Feature

Aboriginal and Torres Strait Islander women key contributors in community


Morgan Liotta


10/07/2018 2:34:21 PM

The latest Australian Bureau of Statistics report shows that Aboriginal and Torres Strait Islander women are more empowered than ever.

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Empowerment of Aboriginal and Torres Strait Islander women has a strong influence on their communities.

To coincide with NAIDOC Week’s 2018 theme, ‘Because of her, we can!’, the Australian Bureau of Statistics (ABS) has released ‘Aboriginal and Torres Strait Islander Women Celebrated’ – a report focusing on Aboriginal and Torres Strait Islander women’s achievements and revealing that they are becoming increasingly empowered through engaging in education and providing a strong role model to their communities.
 
The ABS report shows that Aboriginal and Torres Strait Islander women continue to be key contributors to the community, and their empowerment plays an important role in helping to support their communities and raise the next generation.
 
The findings show that three out of ten (30%) Aboriginal and Torres Strait Islander women provide unpaid care to people in their family and community (eg caring for a person with disability or long-term health condition). Aboriginal and Torres Strait Islander women in remote areas are more likely to provide care than those in other areas, reflecting strong community relationships and close family connections.

Three out of five women (61%) provided support to someone living outside of their household, while 61% of these women also lived in a household with dependent children.
 
Aboriginal and Torres Strait Islander women are also increasingly participating in formal education and achieving higher academic levels than ever before – with a 45% increase in non-school qualification attainment between 2008 and 2014–15.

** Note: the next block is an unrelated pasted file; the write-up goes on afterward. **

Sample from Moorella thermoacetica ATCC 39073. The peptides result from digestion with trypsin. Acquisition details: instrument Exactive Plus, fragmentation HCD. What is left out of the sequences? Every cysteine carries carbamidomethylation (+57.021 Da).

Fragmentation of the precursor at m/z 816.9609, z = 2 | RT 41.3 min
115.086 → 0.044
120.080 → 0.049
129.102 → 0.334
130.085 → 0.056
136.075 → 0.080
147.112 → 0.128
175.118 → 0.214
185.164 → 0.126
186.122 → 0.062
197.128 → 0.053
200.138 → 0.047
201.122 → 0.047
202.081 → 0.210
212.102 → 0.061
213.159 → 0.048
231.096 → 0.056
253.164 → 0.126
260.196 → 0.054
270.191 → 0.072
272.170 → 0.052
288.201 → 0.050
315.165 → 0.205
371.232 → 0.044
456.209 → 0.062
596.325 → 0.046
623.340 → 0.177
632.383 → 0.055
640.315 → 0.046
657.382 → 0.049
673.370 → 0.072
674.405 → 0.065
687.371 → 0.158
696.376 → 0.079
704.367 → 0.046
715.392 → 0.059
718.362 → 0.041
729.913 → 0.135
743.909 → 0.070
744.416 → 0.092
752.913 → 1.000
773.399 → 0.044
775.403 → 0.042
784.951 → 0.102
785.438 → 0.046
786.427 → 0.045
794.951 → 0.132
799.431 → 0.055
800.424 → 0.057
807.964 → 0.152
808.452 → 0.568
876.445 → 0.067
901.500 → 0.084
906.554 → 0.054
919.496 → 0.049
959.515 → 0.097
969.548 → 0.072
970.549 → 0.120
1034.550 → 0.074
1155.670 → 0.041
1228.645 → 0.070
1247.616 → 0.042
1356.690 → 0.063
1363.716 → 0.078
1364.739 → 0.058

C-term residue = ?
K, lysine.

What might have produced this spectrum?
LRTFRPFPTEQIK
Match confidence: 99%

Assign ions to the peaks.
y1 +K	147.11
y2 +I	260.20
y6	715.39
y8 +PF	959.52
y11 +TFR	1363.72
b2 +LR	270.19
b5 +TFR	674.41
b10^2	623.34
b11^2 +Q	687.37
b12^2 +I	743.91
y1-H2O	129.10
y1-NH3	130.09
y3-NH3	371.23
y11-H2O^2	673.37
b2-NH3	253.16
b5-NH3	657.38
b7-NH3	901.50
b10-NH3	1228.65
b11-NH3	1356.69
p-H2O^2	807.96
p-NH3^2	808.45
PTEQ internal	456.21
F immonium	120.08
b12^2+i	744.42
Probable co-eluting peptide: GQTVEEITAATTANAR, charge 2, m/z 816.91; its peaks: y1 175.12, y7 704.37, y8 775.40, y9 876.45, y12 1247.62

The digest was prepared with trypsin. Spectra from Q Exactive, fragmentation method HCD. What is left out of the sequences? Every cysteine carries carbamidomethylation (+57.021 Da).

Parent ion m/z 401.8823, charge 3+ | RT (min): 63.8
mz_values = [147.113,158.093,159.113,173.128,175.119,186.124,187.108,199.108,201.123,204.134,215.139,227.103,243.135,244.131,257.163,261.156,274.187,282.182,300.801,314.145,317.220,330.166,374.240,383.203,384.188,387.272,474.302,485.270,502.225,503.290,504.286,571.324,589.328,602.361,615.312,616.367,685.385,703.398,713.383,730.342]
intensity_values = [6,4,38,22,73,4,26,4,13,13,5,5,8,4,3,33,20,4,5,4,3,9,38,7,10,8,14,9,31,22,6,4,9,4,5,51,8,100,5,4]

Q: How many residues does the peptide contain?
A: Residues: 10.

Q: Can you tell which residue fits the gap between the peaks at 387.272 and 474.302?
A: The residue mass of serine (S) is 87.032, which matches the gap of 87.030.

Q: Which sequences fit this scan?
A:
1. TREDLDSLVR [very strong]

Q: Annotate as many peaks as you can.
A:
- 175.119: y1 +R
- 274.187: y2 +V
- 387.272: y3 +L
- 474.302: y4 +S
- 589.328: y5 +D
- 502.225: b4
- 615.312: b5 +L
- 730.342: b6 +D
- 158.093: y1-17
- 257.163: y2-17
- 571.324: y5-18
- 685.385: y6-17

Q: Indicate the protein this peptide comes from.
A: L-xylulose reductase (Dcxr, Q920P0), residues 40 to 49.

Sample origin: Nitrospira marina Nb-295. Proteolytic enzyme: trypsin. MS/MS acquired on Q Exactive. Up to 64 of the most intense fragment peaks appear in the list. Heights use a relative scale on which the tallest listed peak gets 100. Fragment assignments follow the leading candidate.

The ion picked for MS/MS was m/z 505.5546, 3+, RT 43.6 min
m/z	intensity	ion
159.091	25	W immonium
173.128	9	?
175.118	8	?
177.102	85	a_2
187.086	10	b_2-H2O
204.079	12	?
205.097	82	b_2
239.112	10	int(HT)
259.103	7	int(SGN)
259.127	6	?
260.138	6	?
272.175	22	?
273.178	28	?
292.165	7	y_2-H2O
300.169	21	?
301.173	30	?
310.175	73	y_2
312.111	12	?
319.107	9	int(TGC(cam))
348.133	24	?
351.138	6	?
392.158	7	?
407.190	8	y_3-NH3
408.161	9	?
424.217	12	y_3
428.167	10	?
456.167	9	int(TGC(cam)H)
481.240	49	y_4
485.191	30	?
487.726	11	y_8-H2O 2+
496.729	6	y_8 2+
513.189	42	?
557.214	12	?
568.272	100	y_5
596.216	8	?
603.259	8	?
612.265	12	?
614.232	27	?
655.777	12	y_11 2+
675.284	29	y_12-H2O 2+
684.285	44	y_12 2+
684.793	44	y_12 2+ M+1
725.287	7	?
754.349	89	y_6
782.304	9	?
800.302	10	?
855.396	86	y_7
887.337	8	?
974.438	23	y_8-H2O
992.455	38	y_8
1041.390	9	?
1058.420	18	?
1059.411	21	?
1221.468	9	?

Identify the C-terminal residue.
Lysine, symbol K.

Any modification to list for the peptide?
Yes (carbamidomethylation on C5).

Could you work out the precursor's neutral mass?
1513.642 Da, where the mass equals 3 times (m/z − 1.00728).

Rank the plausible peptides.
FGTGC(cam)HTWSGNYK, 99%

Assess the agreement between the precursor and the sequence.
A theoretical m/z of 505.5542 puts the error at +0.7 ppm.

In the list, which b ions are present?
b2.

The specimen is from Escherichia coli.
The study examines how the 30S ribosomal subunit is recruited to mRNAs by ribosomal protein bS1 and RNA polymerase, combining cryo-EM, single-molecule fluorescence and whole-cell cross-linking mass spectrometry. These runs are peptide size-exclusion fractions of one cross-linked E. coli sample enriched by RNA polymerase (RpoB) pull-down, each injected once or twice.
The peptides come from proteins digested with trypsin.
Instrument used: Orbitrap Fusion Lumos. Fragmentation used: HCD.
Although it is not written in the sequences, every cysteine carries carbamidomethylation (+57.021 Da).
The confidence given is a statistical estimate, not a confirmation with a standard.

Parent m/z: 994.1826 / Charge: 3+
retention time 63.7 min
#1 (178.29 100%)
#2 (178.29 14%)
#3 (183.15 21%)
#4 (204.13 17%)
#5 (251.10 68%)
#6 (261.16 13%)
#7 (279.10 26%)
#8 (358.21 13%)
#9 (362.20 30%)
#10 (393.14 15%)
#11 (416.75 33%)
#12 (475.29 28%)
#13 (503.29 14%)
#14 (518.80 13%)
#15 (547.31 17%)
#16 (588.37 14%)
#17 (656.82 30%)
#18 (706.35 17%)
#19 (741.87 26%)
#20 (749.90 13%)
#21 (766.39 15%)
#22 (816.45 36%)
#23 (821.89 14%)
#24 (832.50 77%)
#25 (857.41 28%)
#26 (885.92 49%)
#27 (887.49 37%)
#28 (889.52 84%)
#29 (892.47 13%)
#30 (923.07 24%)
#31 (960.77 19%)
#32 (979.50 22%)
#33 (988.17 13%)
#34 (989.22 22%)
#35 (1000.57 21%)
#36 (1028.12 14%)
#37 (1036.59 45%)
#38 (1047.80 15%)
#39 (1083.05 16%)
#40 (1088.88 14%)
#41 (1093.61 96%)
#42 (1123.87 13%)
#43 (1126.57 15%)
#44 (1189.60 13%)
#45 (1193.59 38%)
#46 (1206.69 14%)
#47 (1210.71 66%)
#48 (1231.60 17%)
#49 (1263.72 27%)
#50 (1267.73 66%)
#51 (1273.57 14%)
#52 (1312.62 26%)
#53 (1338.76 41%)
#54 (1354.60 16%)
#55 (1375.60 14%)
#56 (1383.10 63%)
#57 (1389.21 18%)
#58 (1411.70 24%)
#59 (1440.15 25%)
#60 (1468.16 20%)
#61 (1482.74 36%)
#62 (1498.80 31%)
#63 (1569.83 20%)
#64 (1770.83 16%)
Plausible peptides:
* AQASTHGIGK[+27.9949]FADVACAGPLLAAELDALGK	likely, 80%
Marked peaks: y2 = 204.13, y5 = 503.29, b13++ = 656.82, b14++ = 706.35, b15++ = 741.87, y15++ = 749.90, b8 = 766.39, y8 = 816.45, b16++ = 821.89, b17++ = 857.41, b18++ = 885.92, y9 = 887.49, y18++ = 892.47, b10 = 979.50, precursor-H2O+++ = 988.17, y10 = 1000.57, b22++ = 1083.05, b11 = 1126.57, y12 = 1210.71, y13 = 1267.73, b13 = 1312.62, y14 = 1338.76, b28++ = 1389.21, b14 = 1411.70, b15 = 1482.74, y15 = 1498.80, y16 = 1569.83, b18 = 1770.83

In 2014–15, almost half (47%) of Aboriginal and Torres Strait Islander women aged 15 years and over had achieved a certificate, diploma or degree.

The number of Aboriginal and Torres Strait Islander women who have a certificate as their highest non-school educational achievement has significantly increased from 17% to 34% between 2002 and 2014–15.
 
Similarly, the proportion of Aboriginal and Torres Strait Islander women holding a diploma level or higher qualification increased from 7% in 2002 to 12% in 2014–15.
 
The report also supports the notion that Aboriginal and Torres Strait Islander women feel a close connection with and are embracing their cultural heritage. Between 2002 and 2014–15, the proportion of women reporting a connection to homelands or traditional country has increased from 70% to 75%, and 63% identified with a clan, tribal or language group. 

 



Aboriginal and Torres Strait Islander ABS community education NAIDOC week women’s health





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